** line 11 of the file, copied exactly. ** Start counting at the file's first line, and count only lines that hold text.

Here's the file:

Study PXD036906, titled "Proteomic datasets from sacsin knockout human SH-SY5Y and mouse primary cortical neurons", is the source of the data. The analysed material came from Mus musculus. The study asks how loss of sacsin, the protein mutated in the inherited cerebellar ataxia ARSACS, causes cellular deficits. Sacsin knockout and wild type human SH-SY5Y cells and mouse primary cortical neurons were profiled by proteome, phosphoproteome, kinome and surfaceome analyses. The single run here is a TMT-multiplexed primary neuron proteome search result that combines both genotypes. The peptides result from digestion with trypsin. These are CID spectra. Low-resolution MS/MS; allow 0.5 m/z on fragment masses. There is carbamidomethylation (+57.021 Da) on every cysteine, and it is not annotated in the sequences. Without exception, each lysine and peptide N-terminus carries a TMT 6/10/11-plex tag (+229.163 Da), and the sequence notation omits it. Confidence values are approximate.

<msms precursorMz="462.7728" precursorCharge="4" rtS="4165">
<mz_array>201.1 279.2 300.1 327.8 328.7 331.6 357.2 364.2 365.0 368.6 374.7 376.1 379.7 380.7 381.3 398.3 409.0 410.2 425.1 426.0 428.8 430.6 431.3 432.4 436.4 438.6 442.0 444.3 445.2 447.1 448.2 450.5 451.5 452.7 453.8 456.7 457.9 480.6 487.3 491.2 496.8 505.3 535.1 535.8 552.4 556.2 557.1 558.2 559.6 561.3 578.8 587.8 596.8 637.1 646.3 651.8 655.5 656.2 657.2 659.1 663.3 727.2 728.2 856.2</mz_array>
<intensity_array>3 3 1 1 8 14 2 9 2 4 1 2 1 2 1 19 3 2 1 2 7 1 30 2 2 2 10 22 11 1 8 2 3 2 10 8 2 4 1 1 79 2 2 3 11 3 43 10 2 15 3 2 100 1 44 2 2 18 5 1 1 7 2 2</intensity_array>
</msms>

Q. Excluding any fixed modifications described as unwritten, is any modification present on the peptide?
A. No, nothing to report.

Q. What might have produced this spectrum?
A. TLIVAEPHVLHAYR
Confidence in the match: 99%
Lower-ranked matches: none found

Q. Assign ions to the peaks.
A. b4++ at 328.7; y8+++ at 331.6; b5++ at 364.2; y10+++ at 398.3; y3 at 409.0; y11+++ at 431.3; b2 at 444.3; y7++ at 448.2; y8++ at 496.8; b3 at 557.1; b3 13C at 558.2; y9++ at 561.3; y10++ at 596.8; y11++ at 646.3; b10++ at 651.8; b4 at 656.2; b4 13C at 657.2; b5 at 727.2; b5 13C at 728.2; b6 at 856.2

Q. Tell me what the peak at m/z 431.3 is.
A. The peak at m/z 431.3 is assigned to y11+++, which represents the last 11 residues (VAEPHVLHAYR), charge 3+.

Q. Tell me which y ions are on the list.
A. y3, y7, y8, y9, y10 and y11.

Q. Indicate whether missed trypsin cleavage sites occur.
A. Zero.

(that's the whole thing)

Lower-ranked matches: none found